SI is to be congratulated upon showing the American public in general, and the youth of America in particular, that the world of professional athletics all too frequently has very little—or nothing at all—in common with the real purpose and ideal of the sport.
A loud well-done for your piece on George May (SI, Aug. 1). He may be a promoter's promoter, but any resemblance to a sportsman's sportsman results from his happening to own a golf course instead of a pickle cannery—and that resemblance is very small indeed. Golf or pickles, it would be the same to him, I'm sure.
THE PERVERSION OF A FINE SPORT
There is no place in golf for men like George May. I am not concerned with his record or any other nebulous dealings he may or may not have entered into. Golf is one of the very few remaining great amateur sports. Certainly there are professional golfers, and certainly the professional aspects of golf are worthy of the game. But in golf, unlike baseball, it is the weekend duffer and the many weekend hot-shots who are the backbone and the distinction of the game.
Golf is a fine sport, one of the finest. Golf is the game of the individual, not the all-swallowing group. Let's keep George May out of it.
THAT OVERSIZED POOL HALL
Jack Mabley's article on George S. May and the whole Tam O'Shanter hoopla (SI, Aug. 1) was as fine a piece of thoughtful reporting and analytical reflection as I've ever read anywhere.
May's alcoholic haven and oversized pool hall bears as much resemblance to a golf club as a carnie's spiel to the Gettysburg Address. The whole thing, including his phony world championships of golf, is a travesty on sport, on golf and on ethics.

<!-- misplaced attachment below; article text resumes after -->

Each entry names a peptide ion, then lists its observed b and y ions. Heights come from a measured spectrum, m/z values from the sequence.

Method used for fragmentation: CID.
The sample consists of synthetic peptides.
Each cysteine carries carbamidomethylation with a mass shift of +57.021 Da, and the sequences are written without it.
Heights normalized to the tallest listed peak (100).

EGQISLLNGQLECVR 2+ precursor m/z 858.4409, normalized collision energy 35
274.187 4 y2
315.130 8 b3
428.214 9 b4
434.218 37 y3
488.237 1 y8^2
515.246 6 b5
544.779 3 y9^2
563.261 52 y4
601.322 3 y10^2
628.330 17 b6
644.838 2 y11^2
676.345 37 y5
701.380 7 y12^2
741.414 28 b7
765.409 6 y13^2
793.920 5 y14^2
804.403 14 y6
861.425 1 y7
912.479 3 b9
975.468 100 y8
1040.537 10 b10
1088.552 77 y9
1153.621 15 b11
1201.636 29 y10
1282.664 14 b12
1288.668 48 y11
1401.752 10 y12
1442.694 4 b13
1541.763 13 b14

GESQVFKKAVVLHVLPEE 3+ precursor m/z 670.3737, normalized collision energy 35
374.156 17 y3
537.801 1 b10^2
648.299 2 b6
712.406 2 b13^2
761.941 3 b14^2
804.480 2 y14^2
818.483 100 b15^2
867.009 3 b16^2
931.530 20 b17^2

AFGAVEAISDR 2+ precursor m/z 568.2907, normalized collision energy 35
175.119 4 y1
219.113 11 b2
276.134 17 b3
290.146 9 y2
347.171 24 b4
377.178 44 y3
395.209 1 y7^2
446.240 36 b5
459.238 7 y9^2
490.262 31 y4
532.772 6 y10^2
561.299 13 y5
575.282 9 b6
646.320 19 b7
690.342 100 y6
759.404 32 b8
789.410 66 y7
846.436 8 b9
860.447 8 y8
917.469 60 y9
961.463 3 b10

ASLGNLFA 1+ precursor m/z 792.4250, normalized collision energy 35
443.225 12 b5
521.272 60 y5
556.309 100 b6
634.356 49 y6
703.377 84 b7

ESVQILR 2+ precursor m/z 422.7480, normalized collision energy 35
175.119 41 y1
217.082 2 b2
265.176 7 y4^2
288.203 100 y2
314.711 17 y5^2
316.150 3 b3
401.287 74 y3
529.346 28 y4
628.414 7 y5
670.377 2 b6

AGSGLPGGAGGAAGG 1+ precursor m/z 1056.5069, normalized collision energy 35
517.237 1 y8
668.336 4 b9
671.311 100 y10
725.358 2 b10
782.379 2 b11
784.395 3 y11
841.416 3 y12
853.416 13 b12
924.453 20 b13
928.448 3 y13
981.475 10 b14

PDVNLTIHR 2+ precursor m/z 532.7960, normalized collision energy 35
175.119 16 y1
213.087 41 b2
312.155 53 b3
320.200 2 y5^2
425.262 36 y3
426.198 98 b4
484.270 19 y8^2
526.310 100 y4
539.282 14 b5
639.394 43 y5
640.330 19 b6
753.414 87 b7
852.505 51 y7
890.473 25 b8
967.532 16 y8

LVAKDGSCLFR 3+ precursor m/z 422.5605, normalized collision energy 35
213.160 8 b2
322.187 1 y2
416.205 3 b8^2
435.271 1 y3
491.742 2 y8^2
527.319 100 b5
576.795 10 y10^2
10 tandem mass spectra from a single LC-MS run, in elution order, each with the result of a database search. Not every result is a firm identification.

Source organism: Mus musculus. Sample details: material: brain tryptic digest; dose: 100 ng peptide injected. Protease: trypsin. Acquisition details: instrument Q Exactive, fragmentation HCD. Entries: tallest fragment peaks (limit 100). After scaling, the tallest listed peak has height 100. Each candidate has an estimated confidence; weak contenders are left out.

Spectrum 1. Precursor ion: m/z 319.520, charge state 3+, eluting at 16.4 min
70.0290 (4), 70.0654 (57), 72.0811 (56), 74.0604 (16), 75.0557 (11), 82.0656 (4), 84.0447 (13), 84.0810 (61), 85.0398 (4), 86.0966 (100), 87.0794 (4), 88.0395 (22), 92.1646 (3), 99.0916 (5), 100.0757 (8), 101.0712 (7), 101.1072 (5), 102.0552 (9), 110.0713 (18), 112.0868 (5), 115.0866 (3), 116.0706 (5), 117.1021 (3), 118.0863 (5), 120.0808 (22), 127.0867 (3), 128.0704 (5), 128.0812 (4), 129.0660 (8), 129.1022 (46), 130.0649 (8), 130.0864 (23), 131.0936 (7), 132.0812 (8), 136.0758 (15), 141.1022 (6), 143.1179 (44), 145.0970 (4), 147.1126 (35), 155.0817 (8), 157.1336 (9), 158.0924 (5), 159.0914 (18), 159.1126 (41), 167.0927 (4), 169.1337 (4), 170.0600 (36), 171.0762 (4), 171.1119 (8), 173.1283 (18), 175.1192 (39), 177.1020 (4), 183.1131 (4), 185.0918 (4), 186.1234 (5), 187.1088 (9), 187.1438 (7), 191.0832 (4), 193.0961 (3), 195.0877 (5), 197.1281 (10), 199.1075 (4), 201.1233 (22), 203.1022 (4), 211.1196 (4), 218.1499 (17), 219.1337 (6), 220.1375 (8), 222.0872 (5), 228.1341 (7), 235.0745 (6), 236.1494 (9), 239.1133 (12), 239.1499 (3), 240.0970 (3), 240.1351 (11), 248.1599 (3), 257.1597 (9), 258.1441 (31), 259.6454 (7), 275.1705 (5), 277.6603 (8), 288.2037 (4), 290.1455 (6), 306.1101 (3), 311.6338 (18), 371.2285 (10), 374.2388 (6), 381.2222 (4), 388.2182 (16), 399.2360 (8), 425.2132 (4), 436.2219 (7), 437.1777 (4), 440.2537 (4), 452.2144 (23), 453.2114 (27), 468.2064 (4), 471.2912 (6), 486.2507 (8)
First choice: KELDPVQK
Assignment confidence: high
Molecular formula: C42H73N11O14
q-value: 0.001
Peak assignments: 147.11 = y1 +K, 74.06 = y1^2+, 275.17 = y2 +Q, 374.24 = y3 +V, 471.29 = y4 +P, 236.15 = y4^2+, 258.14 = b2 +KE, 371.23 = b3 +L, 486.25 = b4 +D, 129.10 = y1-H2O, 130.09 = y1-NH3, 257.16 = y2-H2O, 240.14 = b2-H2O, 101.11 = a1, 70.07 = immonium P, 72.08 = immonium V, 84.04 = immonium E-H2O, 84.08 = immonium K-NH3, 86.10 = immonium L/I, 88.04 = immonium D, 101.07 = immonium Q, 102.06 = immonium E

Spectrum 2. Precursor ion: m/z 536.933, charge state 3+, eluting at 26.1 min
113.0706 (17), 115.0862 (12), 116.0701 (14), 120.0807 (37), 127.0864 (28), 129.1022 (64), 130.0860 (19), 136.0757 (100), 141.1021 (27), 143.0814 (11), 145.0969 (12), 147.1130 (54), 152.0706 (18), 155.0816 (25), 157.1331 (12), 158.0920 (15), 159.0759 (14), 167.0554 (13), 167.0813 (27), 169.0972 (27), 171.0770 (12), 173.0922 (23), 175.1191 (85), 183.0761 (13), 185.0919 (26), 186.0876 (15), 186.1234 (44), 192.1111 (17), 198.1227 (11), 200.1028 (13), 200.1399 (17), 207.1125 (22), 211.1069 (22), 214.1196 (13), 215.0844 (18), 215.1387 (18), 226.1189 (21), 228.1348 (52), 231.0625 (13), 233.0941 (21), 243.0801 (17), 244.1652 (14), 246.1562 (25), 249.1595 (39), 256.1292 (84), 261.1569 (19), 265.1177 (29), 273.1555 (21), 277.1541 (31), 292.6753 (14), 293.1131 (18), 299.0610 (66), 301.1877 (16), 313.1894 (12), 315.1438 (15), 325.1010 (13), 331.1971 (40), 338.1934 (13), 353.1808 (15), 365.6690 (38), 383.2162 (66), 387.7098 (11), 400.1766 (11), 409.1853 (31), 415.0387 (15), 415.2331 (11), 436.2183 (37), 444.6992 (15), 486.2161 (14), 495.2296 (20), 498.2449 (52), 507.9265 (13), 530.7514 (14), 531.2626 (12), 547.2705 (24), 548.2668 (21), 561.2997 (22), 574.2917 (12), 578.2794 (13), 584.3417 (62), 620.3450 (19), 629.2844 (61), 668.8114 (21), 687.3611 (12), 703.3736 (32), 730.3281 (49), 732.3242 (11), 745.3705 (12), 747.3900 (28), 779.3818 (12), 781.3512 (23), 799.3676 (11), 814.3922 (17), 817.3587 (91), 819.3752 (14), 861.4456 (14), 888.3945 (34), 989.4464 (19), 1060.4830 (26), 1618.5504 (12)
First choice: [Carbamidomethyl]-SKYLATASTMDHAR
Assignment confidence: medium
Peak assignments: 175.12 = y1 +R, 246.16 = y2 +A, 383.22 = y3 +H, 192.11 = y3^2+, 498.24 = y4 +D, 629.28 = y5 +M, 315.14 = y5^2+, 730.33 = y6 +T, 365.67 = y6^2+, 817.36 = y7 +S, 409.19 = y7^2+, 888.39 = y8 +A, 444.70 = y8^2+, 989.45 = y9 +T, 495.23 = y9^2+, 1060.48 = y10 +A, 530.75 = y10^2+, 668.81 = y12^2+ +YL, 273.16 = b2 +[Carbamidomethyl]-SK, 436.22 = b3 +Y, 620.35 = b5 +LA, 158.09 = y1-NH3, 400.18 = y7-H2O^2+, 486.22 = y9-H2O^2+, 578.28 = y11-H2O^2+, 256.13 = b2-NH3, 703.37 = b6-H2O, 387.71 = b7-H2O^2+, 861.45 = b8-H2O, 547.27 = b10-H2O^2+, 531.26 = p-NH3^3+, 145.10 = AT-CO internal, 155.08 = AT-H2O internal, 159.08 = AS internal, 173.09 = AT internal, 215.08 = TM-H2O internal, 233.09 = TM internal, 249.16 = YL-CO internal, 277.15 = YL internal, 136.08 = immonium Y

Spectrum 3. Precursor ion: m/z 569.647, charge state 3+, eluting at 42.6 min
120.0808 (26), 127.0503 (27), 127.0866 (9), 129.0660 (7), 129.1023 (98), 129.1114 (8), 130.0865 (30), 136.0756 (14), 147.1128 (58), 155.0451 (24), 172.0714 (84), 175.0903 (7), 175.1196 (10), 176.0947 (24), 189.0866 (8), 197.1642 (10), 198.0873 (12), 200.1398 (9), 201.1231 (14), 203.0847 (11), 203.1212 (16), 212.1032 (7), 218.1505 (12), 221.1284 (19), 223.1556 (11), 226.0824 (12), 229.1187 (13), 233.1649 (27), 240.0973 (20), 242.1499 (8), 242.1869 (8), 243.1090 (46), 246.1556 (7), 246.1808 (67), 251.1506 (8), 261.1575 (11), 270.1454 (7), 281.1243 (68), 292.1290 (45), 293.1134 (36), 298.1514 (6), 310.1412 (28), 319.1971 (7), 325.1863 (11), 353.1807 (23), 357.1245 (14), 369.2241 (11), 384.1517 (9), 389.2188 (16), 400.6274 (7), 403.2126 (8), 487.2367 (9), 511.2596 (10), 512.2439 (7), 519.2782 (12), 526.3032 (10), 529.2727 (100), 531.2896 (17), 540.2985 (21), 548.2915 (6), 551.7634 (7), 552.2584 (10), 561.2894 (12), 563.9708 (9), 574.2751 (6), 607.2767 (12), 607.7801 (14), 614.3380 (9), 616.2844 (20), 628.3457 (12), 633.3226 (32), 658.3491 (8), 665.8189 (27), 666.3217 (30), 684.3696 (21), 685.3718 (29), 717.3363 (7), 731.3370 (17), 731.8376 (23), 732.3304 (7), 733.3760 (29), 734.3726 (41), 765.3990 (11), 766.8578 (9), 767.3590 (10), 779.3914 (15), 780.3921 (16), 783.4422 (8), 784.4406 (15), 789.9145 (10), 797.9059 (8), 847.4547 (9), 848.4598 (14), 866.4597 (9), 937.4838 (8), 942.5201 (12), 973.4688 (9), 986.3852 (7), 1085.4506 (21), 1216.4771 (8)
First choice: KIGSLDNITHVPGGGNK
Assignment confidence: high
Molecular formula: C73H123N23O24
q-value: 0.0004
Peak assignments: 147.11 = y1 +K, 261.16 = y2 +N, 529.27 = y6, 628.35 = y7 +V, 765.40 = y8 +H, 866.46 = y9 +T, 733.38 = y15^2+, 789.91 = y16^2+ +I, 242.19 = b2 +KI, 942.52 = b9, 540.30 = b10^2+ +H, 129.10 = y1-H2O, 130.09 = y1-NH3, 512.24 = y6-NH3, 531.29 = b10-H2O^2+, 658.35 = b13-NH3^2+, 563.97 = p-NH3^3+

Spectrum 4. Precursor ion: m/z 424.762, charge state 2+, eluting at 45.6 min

And May is sufficiently arrogant to label the whole thing as serving only to promote his business-engineering firm.
PRETTY ANN AND THAT HORSE
Meshach Tenney is a fine man and Swaps no doubt a local hero; but the two paired in a winner's circle just do not present the same soul-satisfying picture as pretty Ann and Nashua under the same circumstances. Since I yield to no one in my admiration of and devotion to Mrs. Woodward and that horse, I cry "shame" to Mr. Tuck who so soullessly told the world (19th HOLE, Aug. 1) that Ann Woodward wore the same frock to the Arlington Classic that she had worn to the Kentucky Derby. Therefrom, you will remember, he deduced fears of drastically reduced income from Nashua, with reference to the upcoming match race.
First of all, Swaps will not take Nashua come August 31. On the contrary, our eastern champion will show up the western horse for what he is: the usual West Coast wonder who fails against eastern competition. For my money Swaps is a moose-jawed, dull-eyed, haphazardly bred inmate of what looks like a camp for migrant workers. Secondly, Ann Woodward, a lady as wise as she is handsome, wore that dress a second time for one reason only, I am sure: to prevent sportswriters from following SI's lead in talking about the lady's clothes rather than the horse's performance.
CAN THIS BE THE MAN?
Since 1936 the Douglas Aircraft Company has been proud to have as one of its engineers Dr. Wolfgang Klemperer, pioneer of the German soaring movement. This Dr. Klemperer is an honorary vice president of the Soaring Society of America and last August was inducted into the Helms Sports Hall of Fame.